Thursday, September 05, 2013

Prone Position

This is an interesting 1942 picture of some Los Angeles high school girls practicing their marksmanship.  Wow !  Guns in schools…and no one was injured….they were taught by the R.O.T.C. Sgt. how to use the rifle ! 

EHHS had the same thing going on out in those wooden “temporary” buildings where the R.O.T.C. classes were held.  I’ve mentioned elsewhere that I wasn’t part of that activity but did have an interest in one or more of those R.O.T.C. sponsors.  Sorry to say, some of us weren’t too respectful of the boys, but I have to give it to them…their taste in lovely young ladies was exceptional !

As I’ve also mentioned elsewhere in the blog, getting a good opportunity to effectively appraise our young ladies’ figures was difficult in those days due to their wardrobe choices, which mostly mimicked their mothers’ 1940s garb.

So, one memorable afternoon after school, I had some (rare) free time to go out and meet one of the girls I was kind of sweet on…she and the others were on the range, I had to wait.  Now, I’ve always been a very impatient “waiter” but this afternoon was different.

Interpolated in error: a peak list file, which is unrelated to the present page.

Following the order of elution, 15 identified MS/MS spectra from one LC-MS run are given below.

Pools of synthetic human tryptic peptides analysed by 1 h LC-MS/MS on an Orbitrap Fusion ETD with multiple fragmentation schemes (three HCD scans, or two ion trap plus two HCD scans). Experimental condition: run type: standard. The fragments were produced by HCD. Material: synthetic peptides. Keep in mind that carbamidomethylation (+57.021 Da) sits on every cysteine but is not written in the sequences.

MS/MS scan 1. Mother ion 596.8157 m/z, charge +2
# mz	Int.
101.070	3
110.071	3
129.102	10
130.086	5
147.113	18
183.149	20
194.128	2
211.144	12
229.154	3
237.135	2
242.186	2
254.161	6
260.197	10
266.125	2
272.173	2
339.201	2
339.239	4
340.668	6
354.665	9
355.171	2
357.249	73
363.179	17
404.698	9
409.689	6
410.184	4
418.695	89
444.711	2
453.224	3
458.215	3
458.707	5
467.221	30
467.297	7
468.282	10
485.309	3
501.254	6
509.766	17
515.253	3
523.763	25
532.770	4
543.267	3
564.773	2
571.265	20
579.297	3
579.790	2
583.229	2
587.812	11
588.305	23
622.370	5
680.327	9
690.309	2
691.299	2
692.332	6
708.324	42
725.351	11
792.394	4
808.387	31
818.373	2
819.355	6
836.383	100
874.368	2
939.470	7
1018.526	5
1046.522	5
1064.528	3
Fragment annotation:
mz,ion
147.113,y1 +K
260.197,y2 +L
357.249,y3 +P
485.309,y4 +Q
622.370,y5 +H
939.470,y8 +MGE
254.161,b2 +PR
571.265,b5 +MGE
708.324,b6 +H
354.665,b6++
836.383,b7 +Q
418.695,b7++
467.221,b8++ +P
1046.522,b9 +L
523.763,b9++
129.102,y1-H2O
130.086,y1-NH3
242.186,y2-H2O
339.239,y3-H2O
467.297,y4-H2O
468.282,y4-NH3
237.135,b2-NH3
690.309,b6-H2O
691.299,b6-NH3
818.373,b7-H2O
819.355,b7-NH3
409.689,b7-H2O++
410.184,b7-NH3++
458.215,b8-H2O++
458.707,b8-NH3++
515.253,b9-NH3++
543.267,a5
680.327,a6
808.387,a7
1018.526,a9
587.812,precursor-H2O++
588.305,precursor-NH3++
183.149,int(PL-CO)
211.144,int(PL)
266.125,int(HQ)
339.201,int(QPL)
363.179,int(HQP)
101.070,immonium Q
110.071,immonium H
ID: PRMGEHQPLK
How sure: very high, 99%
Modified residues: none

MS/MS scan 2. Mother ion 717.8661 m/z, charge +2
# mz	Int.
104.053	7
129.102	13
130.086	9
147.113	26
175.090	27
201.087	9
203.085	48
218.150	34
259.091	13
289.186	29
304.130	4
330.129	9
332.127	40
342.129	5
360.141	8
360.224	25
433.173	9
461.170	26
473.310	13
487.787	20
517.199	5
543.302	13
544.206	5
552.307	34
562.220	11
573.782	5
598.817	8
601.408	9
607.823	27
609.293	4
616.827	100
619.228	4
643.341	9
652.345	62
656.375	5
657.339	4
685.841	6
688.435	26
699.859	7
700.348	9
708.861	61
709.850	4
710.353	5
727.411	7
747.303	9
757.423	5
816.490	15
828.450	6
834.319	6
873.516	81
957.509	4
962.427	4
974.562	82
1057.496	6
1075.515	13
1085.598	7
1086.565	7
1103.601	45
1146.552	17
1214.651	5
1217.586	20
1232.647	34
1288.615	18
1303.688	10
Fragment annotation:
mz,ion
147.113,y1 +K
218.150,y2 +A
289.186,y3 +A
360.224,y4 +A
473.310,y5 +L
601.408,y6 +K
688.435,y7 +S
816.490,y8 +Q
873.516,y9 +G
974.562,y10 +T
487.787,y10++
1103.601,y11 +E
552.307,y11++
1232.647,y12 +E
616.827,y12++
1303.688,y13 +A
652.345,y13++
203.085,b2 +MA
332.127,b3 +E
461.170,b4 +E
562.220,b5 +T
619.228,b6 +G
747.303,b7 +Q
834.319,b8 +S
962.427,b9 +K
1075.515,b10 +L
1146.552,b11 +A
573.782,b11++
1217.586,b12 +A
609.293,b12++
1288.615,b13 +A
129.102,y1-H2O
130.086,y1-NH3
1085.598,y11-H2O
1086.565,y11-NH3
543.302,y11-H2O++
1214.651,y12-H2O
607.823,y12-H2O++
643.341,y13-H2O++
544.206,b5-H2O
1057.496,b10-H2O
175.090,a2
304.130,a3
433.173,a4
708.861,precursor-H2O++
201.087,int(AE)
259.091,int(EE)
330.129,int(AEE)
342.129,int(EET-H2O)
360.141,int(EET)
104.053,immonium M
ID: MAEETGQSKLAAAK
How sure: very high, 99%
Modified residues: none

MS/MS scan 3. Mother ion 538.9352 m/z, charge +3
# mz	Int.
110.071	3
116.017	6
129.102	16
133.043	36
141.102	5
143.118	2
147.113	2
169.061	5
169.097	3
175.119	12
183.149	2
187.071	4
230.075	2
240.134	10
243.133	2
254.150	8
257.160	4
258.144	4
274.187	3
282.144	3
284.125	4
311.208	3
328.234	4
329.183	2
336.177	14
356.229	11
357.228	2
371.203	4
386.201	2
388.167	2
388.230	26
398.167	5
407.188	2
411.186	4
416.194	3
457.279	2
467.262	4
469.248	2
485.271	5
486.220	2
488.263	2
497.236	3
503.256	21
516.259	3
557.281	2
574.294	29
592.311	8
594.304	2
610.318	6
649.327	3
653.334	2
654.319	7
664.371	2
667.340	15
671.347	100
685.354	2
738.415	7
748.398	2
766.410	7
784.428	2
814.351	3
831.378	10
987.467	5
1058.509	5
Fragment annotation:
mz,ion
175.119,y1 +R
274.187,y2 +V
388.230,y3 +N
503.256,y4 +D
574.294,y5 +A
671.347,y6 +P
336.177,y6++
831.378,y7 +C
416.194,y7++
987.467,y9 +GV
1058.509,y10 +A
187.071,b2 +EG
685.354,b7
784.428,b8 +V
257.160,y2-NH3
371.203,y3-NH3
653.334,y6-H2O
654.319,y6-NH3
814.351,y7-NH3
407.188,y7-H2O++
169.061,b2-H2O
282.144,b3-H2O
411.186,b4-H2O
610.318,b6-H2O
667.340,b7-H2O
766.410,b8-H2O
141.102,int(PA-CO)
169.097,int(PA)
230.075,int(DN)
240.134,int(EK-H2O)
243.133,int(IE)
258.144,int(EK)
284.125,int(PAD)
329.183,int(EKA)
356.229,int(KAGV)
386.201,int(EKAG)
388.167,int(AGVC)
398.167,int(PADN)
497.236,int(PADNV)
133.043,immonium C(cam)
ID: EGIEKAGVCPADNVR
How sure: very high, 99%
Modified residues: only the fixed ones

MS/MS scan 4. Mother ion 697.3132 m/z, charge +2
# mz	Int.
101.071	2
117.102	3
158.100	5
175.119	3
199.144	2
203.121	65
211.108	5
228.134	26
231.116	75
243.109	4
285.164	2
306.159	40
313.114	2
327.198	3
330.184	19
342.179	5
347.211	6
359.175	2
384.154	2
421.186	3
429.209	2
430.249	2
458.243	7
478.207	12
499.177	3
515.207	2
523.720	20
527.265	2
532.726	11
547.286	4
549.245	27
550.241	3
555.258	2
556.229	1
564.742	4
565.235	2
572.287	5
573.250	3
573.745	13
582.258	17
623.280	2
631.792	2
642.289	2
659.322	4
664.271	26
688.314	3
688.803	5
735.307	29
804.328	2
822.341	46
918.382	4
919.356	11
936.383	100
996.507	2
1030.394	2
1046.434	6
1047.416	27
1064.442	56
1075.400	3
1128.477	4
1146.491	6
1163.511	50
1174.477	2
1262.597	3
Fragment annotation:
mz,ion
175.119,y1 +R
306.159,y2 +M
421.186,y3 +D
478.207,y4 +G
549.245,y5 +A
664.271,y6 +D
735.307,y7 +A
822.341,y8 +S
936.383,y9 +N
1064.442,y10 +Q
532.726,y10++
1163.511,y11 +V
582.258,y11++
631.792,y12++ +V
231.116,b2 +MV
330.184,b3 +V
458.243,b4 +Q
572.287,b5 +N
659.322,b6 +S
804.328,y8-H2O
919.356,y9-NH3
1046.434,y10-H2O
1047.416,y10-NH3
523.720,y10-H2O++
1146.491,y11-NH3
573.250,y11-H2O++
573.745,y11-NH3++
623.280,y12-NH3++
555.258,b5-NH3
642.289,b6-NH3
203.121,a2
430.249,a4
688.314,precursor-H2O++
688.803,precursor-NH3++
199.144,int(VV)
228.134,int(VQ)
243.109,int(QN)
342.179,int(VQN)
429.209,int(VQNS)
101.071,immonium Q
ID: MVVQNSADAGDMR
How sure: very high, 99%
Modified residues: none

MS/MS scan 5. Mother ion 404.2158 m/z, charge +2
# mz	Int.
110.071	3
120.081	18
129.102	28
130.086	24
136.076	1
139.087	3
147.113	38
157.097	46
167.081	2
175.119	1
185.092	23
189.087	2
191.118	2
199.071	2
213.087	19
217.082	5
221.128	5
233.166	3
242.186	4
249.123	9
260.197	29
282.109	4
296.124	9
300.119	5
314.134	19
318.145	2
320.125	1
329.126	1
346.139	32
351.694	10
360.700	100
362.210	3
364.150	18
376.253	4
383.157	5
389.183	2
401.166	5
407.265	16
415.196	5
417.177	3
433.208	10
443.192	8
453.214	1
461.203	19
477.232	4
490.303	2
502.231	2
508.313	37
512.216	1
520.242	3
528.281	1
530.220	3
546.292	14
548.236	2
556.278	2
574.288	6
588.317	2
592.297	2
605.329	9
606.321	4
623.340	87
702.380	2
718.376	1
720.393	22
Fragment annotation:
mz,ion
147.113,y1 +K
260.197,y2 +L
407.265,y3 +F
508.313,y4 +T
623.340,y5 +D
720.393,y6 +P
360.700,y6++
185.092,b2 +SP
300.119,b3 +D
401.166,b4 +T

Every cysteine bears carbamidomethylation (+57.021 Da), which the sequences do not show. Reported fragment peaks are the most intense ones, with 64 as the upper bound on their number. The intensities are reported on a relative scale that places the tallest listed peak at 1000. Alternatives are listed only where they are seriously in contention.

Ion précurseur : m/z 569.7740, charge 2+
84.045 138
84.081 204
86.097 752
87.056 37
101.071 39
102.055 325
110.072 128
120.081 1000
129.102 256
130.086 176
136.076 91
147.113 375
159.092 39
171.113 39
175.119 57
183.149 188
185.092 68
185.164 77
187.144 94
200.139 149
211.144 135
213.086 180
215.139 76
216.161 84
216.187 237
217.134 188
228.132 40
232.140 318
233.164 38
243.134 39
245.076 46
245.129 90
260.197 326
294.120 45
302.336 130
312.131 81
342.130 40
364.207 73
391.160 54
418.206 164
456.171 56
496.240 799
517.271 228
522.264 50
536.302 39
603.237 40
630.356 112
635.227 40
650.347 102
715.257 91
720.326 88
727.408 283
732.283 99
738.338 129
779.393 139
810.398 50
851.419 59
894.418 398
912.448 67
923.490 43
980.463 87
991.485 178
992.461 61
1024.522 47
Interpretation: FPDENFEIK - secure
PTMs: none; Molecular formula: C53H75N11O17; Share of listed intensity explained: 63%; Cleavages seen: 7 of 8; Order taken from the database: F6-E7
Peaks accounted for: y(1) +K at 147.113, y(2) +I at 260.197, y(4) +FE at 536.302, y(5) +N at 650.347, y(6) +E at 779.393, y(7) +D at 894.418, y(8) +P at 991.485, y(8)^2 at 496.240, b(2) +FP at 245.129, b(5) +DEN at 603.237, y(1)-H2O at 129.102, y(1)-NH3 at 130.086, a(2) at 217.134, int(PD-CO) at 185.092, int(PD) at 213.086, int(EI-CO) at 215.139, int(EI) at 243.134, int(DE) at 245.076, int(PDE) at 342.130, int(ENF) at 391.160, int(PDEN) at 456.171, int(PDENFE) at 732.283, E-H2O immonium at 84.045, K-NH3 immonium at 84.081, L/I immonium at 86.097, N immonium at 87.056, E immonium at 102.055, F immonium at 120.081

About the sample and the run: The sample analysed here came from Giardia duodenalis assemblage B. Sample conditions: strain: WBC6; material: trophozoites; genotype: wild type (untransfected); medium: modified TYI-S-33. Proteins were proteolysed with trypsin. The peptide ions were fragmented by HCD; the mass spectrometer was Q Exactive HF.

I took a seat in back of them where I had an unobstructed view of the target range.  There, dressed in their R.O.T.C. shorts (or, maybe PE shorts…I forget) were several of our Class of 1963 loveliest, laying prone on the floor, armed, facing downrange, firing away at the targets.  Their shooting form was terrific and I didn’t mind the wait.

No clue if any of them hit the target.



Anonymous said...

As the leading edge of the baby boomers, we even had those temporary barracks for class rooms even at Texas Wesleyan.

Gus said...

I have small paperback yearbooks for grades 4,5,6, at Richland Elementary which was undergoing a similar growth as Meadowbrook those years. Each class was given both a group picture and a page of individual pictures.

Those 3 little books clearly illustrate what was going on behind our '63 bunch. Where ours and the classes just ahead of us numbered 2 or less (some grades were combined for a year or two), every class behind us were 3. That's a 50% step-change in student populations in growing areas.

We had our "temp" buildings by 1955 or maybe a year earlier than that. Richland was built new and opened in 1953, a year earlier than Meadowbrook JH, I think.

I don't recall if MJH had temp buildings while we were there or not, but I've seen some pictures of EHHS (opened in 1959)taken before the temp buildings were installed sometime during our stay there.